Professors you love

William Powell


Best teacher ever

By Curtis Lee Wilton ('74)

Well, this is a difficult task for me. How can I possibly describe in 500 words or less the man who gave me the skills, drive and enthusiasm to be the very best teacher I could be, and the man who took my work and with a magic twinkle had me reaching the next level. In my 26-year career as a teacher, I have never met a professional educator who is more positive and motivational with students. Sometimes I have wondered if there was anyone in the whole world that could out smile him. While I can only touch the surface, here is my description of the best teacher ever.

"Dr. Powell had an extra special talent for tearing my work to pieces and making me feel so good about fixing it up."

William L. Powell was my business education professor at Madison during the 1973–74 academic year. I never discovered what name the initial “L” represented in his name, but I began to think it probably represented “learned” or “learning”. Dr. Powell was also my student adviser, my major professor, my student teaching supervisor, my racquetball opponent and partner, my critic and my cheerleader. Most importantly, he was my friend.

I was an economics undergraduate from Bridgewater College, and I came to Madison to take classes to get my certification. Dr. Powell was my adviser. When I walked into his office for the first time, I was taken by the energy and effort he was expending helping some students who were behind his desk.

When he finished helping them and they were on their way, he smiled at me and said something. I really did not digest what he had said, because I couldn’t get over “the smile” that this guy had. I told him my name and said, “ I believe you are my adviser.” He jumped into some papers with his fingers and found my information. Then through his tremendous grin he said, “Yes, you want to take some business education classes to become a certified, business education teacher?” To which I said, “That’s right; what do we do next?”

Well, the conversation had started, and I think it continued for an hour or more. Dr. Powell seemed to have all the time in the world, and he was suggesting several possibilities to me. Simultaneously, he was referring to requirements for a business education endorsement, the student catalog and my transcript. His brilliance and wit were amazing. Frankly, I was a little confused, but I was absolutely certain that Dr. Powell was interested in my education and how it should move forward.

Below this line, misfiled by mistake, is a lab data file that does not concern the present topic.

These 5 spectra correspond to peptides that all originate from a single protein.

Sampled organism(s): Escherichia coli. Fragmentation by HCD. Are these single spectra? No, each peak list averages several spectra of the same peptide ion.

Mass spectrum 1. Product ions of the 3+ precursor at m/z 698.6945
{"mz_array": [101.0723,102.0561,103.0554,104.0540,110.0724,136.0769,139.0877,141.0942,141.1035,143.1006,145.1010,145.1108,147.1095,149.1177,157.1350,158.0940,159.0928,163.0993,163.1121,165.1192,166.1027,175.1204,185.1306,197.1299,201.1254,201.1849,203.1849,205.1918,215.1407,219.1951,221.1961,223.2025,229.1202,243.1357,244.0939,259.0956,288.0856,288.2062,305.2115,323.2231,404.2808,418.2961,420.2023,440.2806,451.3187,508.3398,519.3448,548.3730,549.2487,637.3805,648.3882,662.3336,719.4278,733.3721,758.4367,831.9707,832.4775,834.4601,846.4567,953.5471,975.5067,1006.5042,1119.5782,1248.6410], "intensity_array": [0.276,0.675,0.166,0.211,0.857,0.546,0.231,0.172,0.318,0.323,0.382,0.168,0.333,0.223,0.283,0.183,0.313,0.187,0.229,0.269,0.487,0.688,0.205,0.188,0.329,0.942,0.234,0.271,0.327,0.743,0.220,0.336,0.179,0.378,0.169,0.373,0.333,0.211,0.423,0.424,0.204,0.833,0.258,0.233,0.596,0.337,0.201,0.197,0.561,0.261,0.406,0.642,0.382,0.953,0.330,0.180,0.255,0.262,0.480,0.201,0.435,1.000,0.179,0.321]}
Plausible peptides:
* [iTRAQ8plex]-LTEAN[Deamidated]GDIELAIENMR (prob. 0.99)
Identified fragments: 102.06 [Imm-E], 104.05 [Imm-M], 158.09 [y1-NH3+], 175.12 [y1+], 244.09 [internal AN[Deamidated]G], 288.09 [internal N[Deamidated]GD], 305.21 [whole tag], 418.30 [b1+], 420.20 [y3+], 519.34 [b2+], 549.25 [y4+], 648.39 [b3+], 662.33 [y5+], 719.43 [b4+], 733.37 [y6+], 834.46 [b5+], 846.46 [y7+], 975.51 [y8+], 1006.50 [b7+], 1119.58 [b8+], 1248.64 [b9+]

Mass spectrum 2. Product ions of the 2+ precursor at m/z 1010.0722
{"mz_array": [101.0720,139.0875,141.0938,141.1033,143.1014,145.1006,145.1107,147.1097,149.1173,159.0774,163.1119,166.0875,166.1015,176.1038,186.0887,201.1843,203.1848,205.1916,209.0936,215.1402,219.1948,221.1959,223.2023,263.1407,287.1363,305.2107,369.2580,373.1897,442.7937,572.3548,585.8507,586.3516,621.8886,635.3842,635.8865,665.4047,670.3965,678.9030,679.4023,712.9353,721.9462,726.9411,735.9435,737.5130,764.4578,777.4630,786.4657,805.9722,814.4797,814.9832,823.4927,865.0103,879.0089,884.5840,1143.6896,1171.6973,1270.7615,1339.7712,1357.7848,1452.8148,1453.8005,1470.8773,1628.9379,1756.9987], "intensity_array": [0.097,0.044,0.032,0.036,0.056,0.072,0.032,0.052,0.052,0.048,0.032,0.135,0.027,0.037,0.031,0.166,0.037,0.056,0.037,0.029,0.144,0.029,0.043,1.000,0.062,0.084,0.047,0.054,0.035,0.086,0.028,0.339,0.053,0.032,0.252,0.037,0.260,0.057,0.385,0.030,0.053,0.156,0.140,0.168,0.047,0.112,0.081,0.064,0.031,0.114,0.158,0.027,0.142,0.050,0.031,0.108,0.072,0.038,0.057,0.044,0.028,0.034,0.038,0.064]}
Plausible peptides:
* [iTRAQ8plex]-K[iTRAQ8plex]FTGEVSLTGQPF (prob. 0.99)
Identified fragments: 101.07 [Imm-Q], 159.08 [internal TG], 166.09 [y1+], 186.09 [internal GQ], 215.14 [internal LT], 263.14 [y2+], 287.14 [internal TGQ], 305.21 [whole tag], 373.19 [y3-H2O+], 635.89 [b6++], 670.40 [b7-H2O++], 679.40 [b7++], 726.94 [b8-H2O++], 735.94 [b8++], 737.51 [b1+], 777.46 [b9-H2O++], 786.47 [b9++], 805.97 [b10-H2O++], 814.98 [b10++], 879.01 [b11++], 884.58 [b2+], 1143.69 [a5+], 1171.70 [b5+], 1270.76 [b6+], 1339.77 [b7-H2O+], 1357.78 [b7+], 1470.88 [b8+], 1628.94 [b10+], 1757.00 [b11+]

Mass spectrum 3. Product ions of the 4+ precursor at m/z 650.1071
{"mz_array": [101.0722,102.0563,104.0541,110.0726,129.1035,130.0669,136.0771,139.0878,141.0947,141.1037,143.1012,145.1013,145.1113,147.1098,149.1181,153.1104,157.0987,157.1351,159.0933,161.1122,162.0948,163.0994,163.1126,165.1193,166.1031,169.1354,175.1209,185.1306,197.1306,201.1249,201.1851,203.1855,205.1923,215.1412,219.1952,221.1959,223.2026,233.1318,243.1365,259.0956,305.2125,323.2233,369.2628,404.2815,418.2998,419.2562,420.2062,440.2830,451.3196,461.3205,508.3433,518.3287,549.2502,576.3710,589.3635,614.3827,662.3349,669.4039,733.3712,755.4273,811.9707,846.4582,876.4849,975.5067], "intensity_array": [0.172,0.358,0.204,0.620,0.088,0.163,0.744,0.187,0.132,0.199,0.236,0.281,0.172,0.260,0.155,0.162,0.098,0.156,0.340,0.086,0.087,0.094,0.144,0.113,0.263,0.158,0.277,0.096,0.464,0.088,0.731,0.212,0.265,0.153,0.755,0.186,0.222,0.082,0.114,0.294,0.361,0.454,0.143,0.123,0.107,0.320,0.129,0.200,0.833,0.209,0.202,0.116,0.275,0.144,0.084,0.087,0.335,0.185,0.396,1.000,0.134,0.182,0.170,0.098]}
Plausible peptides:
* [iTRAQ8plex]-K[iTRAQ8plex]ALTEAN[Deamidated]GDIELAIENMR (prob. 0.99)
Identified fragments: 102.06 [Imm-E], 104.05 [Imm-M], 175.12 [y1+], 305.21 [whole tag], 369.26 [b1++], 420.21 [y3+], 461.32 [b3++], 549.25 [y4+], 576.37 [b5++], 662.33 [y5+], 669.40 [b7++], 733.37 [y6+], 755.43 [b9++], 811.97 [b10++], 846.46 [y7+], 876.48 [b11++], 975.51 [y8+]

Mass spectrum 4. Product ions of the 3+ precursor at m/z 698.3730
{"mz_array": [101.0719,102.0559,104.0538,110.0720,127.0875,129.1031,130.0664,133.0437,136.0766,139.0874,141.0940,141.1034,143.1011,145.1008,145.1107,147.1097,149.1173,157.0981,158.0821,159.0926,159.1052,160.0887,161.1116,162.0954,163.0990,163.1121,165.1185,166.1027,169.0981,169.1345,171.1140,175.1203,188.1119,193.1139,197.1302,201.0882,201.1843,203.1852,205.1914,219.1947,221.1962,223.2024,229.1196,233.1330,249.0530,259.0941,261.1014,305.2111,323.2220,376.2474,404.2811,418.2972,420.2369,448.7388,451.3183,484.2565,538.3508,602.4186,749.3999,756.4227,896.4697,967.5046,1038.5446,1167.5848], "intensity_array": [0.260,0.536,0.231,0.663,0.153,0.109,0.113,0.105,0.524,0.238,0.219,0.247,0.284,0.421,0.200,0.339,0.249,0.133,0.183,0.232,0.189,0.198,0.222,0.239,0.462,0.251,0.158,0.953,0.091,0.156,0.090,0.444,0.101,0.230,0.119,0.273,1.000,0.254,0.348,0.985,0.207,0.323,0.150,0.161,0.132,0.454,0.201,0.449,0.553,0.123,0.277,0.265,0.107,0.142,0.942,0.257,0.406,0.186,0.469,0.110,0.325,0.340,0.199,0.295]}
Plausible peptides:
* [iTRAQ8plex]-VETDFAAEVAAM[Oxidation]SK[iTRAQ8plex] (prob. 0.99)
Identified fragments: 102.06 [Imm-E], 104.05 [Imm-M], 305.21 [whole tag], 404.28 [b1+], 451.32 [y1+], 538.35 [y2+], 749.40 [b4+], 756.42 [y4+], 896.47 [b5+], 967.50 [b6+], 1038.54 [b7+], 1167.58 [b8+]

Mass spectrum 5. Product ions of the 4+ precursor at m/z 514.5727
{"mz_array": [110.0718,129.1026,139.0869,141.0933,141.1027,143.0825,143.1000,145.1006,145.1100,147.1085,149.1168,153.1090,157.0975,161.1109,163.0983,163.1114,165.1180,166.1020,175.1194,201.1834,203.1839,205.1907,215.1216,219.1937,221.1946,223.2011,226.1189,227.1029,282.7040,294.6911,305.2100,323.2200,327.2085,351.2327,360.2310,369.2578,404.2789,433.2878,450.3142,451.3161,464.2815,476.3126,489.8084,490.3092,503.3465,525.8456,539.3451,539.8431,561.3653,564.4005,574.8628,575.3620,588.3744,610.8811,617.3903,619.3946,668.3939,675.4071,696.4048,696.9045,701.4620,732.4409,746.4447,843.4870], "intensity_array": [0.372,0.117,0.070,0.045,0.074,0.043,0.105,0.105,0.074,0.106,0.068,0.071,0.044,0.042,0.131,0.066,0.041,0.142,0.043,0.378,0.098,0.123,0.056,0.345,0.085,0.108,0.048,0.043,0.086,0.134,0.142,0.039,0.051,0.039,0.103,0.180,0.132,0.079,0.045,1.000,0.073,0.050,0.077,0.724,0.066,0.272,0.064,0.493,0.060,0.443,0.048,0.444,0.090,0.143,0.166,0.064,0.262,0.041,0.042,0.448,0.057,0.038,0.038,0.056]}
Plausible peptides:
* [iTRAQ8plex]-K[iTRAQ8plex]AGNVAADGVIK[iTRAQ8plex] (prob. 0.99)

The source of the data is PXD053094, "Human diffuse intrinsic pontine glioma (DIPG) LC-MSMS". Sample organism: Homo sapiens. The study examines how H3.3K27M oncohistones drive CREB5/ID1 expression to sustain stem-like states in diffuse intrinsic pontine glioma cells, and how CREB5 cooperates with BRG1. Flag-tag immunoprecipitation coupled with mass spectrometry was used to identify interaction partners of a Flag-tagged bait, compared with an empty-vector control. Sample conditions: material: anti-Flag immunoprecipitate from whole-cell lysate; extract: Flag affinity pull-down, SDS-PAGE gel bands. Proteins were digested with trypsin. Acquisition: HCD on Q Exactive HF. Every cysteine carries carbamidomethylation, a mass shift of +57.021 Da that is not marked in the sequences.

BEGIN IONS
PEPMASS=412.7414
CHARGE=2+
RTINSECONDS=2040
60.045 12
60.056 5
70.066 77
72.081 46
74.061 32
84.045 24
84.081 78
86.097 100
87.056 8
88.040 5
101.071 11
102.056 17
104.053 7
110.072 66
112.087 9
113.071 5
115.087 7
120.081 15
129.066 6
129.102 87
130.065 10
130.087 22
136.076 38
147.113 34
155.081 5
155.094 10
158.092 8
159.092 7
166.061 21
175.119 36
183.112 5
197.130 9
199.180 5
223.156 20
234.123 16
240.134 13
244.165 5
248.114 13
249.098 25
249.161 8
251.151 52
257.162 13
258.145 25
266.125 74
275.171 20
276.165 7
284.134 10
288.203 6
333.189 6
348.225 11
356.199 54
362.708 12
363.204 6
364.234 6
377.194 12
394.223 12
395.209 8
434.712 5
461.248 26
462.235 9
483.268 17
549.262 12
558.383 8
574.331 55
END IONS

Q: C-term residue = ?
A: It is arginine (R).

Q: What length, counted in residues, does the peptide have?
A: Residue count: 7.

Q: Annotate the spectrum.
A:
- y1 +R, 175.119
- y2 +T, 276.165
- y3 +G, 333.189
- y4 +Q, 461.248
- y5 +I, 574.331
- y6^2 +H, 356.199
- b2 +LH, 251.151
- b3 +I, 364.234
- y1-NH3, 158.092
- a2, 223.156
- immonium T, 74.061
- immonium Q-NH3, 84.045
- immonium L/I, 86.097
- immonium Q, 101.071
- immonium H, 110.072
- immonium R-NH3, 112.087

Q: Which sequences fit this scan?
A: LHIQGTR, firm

Well, after an incredible amount of effort on Dr. Powell’s part, he had set me up with the best possible scenario. I would work on a graduate degree in business education with several classes counting as requirements toward my teacher certification.

Photo of Dr. William Powell in classroom

It was great! This man had just figured out a way for me to get certified and get a master’s degree. Needless to say, I was very happy and impressed with Dr. Powell. That was the beginning of my first year at Madison when I spent time working and studying, going to class, playing racquetball with or against Dr. Powell, and time just talking with him.

He was real. I mean he just would not accept “stuff” from any of his students that would not work in the classroom. There was no fudging. You got it right or he would send you back to the drawing board. Dr. Powell had an extra special talent for tearing my work to pieces and making me feel so good about fixing it up. That’s right, he was always there with that positive reinforcement and that giant smile. How could you not like this guy?

Dr. Powell really did not like the word lecture. He would assign work for my methods and material class in which the term lecture could not be used. He believed strongly that lecturing was the poorest teaching technique in the book. I remember him stressing the point that students needed to be actively involved in the lesson. In other words, students should not just sit and listen to someone lecture.

He loved essay tests vs. objective tests. He didn’t like the guessing aspect of objective testing. In essay tests students had to explain in detail and have a good knowledge of the material.

Dr. Powell was my student teaching supervisor. He usually observed my class once a week or more. When he could not be there, I made audiotapes of the class that he would then critique and tell me how I was doing. He applauded the good things and told me how to improve on other aspects of my student teaching.

At that time, graduate students had to complete both oral and comprehensive examinations. A panel of your professors met with you for about an hour to quiz you; the star of my panel was Dr. Powell.

Dr. Powell and I both arrived early. He asked me about economics, my undergraduate major. He then turned to a world globe in the room and asked me some impossible questions about which major cities were on the same latitude with New York City and how did this location affect the economics of those cities. After I fumbled around to answer, Dr. Powell interrupted me and said he was just kidding. He had a great sense of humor. This was just his way of calming me down before the real exam began.

In conclusion, I know for certain that there are several teachers out there who feel the same way I feel about Dr. Powell. When I saw him at JMU this summer, he was on his way to play racquetball, and yes that smile is till there. His hair was entirely white, but that was the only change. He still had time to stop and talk with me. It was great to see him; he is retired now. JMU and the teachers he nurtured will always remember him and his efforts to give us the very best.

Retired professor of business education William L. Powell lives in Mount Solon, Va.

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Published: Monday, February 10, 2014

Last Updated: Tuesday, January 26, 2021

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